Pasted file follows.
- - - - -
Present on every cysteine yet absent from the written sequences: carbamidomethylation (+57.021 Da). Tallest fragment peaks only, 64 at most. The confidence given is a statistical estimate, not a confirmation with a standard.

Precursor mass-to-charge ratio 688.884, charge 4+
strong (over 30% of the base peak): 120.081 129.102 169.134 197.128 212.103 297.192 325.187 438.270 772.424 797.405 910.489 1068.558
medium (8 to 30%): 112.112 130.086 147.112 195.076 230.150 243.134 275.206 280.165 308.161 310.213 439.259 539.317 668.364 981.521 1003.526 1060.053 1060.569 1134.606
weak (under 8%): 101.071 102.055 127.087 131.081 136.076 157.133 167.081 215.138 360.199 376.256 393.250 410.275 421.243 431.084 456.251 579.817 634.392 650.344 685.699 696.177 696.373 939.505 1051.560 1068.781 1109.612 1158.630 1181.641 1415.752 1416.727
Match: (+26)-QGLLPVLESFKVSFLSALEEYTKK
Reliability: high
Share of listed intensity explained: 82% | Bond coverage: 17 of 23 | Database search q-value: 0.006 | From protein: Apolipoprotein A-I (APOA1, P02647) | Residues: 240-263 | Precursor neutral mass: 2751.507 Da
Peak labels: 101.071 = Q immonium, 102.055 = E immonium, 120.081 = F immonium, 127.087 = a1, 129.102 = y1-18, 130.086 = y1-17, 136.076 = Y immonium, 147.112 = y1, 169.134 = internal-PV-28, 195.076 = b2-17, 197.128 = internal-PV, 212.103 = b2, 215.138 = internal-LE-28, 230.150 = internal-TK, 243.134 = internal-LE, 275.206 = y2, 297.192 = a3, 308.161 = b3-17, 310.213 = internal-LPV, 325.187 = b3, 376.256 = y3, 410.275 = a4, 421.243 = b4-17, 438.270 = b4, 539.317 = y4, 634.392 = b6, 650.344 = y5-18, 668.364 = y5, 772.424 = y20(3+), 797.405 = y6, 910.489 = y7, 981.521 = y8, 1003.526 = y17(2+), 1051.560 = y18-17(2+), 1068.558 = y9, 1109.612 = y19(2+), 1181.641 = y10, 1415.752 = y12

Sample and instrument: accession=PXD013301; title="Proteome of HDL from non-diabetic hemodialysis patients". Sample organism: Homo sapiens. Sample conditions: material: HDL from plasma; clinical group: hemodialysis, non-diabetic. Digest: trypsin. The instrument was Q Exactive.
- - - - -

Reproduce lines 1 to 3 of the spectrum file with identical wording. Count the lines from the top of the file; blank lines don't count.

Present on every cysteine yet absent from the written sequences: carbamidomethylation (+57.021 Da). Tallest fragment peaks only, 64 at most. The confidence given is a statistical estimate, not a confirmation with a standard.

Precursor mass-to-charge ratio 688.884, charge 4+
strong (over 30% of the base peak): 120.081 129.102 169.134 197.128 212.103 297.192 325.187 438.270 772.424 797.405 910.489 1068.558